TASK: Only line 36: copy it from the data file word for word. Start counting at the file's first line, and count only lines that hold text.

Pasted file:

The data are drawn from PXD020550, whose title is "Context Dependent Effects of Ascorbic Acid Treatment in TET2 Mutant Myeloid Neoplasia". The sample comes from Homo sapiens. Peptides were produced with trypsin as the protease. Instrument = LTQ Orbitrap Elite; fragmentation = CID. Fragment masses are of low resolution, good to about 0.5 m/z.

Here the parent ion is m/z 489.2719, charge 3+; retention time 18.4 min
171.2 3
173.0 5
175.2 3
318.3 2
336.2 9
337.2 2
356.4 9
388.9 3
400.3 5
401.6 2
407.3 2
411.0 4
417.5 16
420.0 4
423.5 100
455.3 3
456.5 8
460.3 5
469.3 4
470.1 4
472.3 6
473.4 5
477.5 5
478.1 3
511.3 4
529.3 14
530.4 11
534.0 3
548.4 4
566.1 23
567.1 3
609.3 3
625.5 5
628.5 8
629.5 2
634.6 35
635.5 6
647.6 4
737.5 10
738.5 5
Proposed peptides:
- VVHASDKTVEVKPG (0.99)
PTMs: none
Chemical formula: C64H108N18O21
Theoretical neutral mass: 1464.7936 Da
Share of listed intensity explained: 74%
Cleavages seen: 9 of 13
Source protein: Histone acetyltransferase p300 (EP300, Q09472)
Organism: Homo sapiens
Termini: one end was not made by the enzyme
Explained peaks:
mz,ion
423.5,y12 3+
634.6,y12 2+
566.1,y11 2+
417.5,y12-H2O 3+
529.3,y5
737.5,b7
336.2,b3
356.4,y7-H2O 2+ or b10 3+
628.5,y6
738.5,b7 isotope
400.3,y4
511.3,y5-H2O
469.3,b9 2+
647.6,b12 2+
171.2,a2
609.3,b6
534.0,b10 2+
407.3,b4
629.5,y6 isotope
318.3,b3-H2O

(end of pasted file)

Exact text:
628.5 8